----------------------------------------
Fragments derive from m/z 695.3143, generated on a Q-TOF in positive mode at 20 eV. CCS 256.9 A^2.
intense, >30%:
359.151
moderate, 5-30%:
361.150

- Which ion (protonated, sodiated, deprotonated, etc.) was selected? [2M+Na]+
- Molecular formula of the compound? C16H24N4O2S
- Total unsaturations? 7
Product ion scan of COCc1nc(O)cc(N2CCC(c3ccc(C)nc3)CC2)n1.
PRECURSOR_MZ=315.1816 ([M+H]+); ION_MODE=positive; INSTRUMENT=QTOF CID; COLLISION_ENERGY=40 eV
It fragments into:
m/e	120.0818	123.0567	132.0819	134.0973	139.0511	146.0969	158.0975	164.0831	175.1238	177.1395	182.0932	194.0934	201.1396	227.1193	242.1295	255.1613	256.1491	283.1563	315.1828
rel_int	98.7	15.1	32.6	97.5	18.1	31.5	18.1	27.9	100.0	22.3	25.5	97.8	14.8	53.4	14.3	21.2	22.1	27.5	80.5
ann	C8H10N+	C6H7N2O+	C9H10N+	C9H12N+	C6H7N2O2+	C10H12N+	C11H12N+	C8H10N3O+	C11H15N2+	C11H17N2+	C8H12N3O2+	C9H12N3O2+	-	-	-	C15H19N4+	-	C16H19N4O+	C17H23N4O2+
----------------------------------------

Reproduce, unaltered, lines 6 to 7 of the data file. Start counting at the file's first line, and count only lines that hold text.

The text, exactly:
- Which ion (protonated, sodiated, deprotonated, etc.) was selected? [2M+Na]+
- Molecular formula of the compound? C16H24N4O2S